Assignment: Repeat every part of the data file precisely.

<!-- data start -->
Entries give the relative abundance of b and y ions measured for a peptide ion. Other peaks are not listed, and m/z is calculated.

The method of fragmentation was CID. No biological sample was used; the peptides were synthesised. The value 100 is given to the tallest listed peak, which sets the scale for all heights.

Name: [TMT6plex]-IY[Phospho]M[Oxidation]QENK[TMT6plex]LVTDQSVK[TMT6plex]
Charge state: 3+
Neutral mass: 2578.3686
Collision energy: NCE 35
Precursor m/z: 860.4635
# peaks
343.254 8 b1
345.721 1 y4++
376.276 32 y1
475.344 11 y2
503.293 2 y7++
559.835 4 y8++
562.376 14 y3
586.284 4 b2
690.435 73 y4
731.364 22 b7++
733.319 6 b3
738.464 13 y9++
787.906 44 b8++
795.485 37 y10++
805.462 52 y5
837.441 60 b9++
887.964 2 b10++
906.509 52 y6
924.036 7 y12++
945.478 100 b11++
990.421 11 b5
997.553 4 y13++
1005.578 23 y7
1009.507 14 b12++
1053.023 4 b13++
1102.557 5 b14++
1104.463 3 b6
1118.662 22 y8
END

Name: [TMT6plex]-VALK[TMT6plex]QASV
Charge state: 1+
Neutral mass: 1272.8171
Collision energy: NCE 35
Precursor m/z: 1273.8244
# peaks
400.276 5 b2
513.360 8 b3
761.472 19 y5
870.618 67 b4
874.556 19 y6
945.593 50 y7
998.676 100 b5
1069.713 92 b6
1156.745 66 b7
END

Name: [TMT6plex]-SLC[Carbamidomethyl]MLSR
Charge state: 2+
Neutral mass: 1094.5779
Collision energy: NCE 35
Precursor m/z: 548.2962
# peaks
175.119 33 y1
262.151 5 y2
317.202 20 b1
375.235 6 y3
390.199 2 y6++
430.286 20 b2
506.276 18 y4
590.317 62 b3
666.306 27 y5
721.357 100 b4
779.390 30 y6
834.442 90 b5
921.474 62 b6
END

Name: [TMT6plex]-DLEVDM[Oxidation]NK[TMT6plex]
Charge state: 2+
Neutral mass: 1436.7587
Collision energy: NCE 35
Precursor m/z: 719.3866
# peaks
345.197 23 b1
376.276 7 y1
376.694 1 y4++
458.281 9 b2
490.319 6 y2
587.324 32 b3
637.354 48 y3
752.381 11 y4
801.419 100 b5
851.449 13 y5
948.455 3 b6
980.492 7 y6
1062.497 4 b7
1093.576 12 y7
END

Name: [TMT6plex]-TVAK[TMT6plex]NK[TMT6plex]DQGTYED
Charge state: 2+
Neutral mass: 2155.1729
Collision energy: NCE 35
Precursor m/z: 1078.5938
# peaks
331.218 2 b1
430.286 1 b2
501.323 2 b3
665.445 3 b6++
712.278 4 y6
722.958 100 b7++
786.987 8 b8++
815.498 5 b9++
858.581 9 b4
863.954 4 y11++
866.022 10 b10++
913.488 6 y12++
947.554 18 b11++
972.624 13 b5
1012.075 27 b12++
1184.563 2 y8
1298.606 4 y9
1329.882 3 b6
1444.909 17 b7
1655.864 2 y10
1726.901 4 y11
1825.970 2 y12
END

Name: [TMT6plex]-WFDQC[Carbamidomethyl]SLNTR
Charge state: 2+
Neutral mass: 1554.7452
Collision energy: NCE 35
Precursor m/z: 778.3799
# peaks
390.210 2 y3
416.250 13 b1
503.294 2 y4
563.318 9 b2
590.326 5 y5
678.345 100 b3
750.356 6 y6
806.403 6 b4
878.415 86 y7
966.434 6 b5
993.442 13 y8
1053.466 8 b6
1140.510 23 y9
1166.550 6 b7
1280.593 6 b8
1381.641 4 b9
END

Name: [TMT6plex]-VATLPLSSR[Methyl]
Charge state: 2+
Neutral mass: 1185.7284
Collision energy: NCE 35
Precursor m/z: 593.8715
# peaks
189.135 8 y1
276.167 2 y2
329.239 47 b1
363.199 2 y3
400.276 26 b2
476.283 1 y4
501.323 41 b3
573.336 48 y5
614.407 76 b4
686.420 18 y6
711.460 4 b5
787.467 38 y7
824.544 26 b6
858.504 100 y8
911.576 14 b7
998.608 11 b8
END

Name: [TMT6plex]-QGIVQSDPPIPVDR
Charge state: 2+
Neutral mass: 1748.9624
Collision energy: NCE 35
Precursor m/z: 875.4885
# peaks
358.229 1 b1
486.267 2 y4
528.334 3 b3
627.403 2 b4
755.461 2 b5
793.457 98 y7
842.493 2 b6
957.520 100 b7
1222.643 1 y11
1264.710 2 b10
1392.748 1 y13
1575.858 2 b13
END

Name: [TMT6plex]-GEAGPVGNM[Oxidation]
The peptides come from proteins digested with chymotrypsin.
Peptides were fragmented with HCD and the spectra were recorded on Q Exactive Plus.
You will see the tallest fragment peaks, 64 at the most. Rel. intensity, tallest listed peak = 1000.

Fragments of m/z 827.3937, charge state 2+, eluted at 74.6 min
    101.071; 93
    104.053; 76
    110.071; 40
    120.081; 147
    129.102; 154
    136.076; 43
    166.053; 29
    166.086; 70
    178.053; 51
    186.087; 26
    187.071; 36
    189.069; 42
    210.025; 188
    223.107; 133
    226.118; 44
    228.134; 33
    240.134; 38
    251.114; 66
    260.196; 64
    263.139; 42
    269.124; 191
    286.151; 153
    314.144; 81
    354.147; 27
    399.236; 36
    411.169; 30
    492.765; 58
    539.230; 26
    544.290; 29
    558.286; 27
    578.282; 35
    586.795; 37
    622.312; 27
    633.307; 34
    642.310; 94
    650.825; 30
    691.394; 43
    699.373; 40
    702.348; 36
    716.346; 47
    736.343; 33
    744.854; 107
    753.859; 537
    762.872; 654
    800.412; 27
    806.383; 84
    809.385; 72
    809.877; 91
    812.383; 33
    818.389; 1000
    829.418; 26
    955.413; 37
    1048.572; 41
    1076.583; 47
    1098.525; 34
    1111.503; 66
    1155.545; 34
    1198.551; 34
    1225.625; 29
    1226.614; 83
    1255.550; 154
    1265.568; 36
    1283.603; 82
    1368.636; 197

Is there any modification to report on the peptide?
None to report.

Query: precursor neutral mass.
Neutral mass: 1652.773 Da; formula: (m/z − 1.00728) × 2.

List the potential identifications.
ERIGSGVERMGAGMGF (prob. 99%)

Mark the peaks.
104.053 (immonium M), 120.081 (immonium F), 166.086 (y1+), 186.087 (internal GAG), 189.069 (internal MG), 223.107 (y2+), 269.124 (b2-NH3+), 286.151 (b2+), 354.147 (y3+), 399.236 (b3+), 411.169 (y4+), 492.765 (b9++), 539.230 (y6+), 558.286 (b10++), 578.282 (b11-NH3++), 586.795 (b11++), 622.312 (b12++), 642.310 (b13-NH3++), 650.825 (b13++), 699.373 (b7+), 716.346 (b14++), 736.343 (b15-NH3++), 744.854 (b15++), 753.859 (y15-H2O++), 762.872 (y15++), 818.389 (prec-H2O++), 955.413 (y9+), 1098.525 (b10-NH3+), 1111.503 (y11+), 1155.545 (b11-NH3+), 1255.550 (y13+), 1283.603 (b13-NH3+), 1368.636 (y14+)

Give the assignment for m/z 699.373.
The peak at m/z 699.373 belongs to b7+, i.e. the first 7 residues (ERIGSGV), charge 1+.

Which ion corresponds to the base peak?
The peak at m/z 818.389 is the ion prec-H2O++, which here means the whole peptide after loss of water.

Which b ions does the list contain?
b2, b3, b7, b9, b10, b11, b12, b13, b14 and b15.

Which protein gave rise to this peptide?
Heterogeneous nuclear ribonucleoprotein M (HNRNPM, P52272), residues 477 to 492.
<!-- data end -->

Entries give the relative abundance of b and y ions measured for a peptide ion. Other peaks are not listed, and m/z is calculated.

The method of fragmentation was CID. No biological sample was used; the peptides were synthesised. The value 100 is given to the tallest listed peak, which sets the scale for all heights.

Name: [TMT6plex]-IY[Phospho]M[Oxidation]QENK[TMT6plex]LVTDQSVK[TMT6plex]
Charge state: 3+
Neutral mass: 2578.3686
Collision energy: NCE 35
Precursor m/z: 860.4635
# peaks
343.254 8 b1
345.721 1 y4++
376.276 32 y1
475.344 11 y2
503.293 2 y7++
559.835 4 y8++
562.376 14 y3
586.284 4 b2
690.435 73 y4
731.364 22 b7++
733.319 6 b3
738.464 13 y9++
787.906 44 b8++
795.485 37 y10++
805.462 52 y5
837.441 60 b9++
887.964 2 b10++
906.509 52 y6
924.036 7 y12++
945.478 100 b11++
990.421 11 b5
997.553 4 y13++
1005.578 23 y7
1009.507 14 b12++
1053.023 4 b13++
1102.557 5 b14++
1104.463 3 b6
1118.662 22 y8
END

Name: [TMT6plex]-VALK[TMT6plex]QASV
Charge state: 1+
Neutral mass: 1272.8171
Collision energy: NCE 35
Precursor m/z: 1273.8244
# peaks
400.276 5 b2
513.360 8 b3
761.472 19 y5
870.618 67 b4
874.556 19 y6
945.593 50 y7
998.676 100 b5
1069.713 92 b6
1156.745 66 b7
END

Name: [TMT6plex]-SLC[Carbamidomethyl]MLSR
Charge state: 2+
Neutral mass: 1094.5779
Collision energy: NCE 35
Precursor m/z: 548.2962
# peaks
175.119 33 y1
262.151 5 y2
317.202 20 b1
375.235 6 y3
390.199 2 y6++
430.286 20 b2
506.276 18 y4
590.317 62 b3
666.306 27 y5
721.357 100 b4
779.390 30 y6
834.442 90 b5
921.474 62 b6
END

Name: [TMT6plex]-DLEVDM[Oxidation]NK[TMT6plex]
Charge state: 2+
Neutral mass: 1436.7587
Collision energy: NCE 35
Precursor m/z: 719.3866
# peaks
345.197 23 b1
376.276 7 y1
376.694 1 y4++
458.281 9 b2
490.319 6 y2
587.324 32 b3
637.354 48 y3
752.381 11 y4
801.419 100 b5
851.449 13 y5
948.455 3 b6
980.492 7 y6
1062.497 4 b7
1093.576 12 y7
END

Name: [TMT6plex]-TVAK[TMT6plex]NK[TMT6plex]DQGTYED
Charge state: 2+
Neutral mass: 2155.1729
Collision energy: NCE 35
Precursor m/z: 1078.5938
# peaks
331.218 2 b1
430.286 1 b2
501.323 2 b3
665.445 3 b6++
712.278 4 y6
722.958 100 b7++
786.987 8 b8++
815.498 5 b9++
858.581 9 b4
863.954 4 y11++
866.022 10 b10++
913.488 6 y12++
947.554 18 b11++
972.624 13 b5
1012.075 27 b12++
1184.563 2 y8
1298.606 4 y9
1329.882 3 b6
1444.909 17 b7
1655.864 2 y10
1726.901 4 y11
1825.970 2 y12
END

Name: [TMT6plex]-WFDQC[Carbamidomethyl]SLNTR
Charge state: 2+
Neutral mass: 1554.7452
Collision energy: NCE 35
Precursor m/z: 778.3799
# peaks
390.210 2 y3
416.250 13 b1
503.294 2 y4
563.318 9 b2
590.326 5 y5
678.345 100 b3
750.356 6 y6
806.403 6 b4
878.415 86 y7
966.434 6 b5
993.442 13 y8
1053.466 8 b6
1140.510 23 y9
1166.550 6 b7
1280.593 6 b8
1381.641 4 b9
END

Name: [TMT6plex]-VATLPLSSR[Methyl]
Charge state: 2+
Neutral mass: 1185.7284
Collision energy: NCE 35
Precursor m/z: 593.8715
# peaks
189.135 8 y1
276.167 2 y2
329.239 47 b1
363.199 2 y3
400.276 26 b2
476.283 1 y4
501.323 41 b3
573.336 48 y5
614.407 76 b4
686.420 18 y6
711.460 4 b5
787.467 38 y7
824.544 26 b6
858.504 100 y8
911.576 14 b7
998.608 11 b8
END

Name: [TMT6plex]-QGIVQSDPPIPVDR
Charge state: 2+
Neutral mass: 1748.9624
Collision energy: NCE 35
Precursor m/z: 875.4885
# peaks
358.229 1 b1
486.267 2 y4
528.334 3 b3
627.403 2 b4
755.461 2 b5
793.457 98 y7
842.493 2 b6
957.520 100 b7
1222.643 1 y11
1264.710 2 b10
1392.748 1 y13
1575.858 2 b13
END

Name: [TMT6plex]-GEAGPVGNM[Oxidation]
The peptides come from proteins digested with chymotrypsin.
Peptides were fragmented with HCD and the spectra were recorded on Q Exactive Plus.
You will see the tallest fragment peaks, 64 at the most. Rel. intensity, tallest listed peak = 1000.

Fragments of m/z 827.3937, charge state 2+, eluted at 74.6 min
    101.071; 93
    104.053; 76
    110.071; 40
    120.081; 147
    129.102; 154
    136.076; 43
    166.053; 29
    166.086; 70
    178.053; 51
    186.087; 26
    187.071; 36
    189.069; 42
    210.025; 188
    223.107; 133
    226.118; 44
    228.134; 33
    240.134; 38
    251.114; 66
    260.196; 64
    263.139; 42
    269.124; 191
    286.151; 153
    314.144; 81
    354.147; 27
    399.236; 36
    411.169; 30
    492.765; 58
    539.230; 26
    544.290; 29
    558.286; 27
    578.282; 35
    586.795; 37
    622.312; 27
    633.307; 34
    642.310; 94
    650.825; 30
    691.394; 43
    699.373; 40
    702.348; 36
    716.346; 47
    736.343; 33
    744.854; 107
    753.859; 537
    762.872; 654
    800.412; 27
    806.383; 84
    809.385; 72
    809.877; 91
    812.383; 33
    818.389; 1000
    829.418; 26
    955.413; 37
    1048.572; 41
    1076.583; 47
    1098.525; 34
    1111.503; 66
    1155.545; 34
    1198.551; 34
    1225.625; 29
    1226.614; 83
    1255.550; 154
    1265.568; 36
    1283.603; 82
    1368.636; 197

Is there any modification to report on the peptide?
None to report.

Query: precursor neutral mass.
Neutral mass: 1652.773 Da; formula: (m/z − 1.00728) × 2.

List the potential identifications.
ERIGSGVERMGAGMGF (prob. 99%)

Mark the peaks.
104.053 (immonium M), 120.081 (immonium F), 166.086 (y1+), 186.087 (internal GAG), 189.069 (internal MG), 223.107 (y2+), 269.124 (b2-NH3+), 286.151 (b2+), 354.147 (y3+), 399.236 (b3+), 411.169 (y4+), 492.765 (b9++), 539.230 (y6+), 558.286 (b10++), 578.282 (b11-NH3++), 586.795 (b11++), 622.312 (b12++), 642.310 (b13-NH3++), 650.825 (b13++), 699.373 (b7+), 716.346 (b14++), 736.343 (b15-NH3++), 744.854 (b15++), 753.859 (y15-H2O++), 762.872 (y15++), 818.389 (prec-H2O++), 955.413 (y9+), 1098.525 (b10-NH3+), 1111.503 (y11+), 1155.545 (b11-NH3+), 1255.550 (y13+), 1283.603 (b13-NH3+), 1368.636 (y14+)

Give the assignment for m/z 699.373.
The peak at m/z 699.373 belongs to b7+, i.e. the first 7 residues (ERIGSGV), charge 1+.

Which ion corresponds to the base peak?
The peak at m/z 818.389 is the ion prec-H2O++, which here means the whole peptide after loss of water.

Which b ions does the list contain?
b2, b3, b7, b9, b10, b11, b12, b13, b14 and b15.

Which protein gave rise to this peptide?
Heterogeneous nuclear ribonucleoprotein M (HNRNPM, P52272), residues 477 to 492.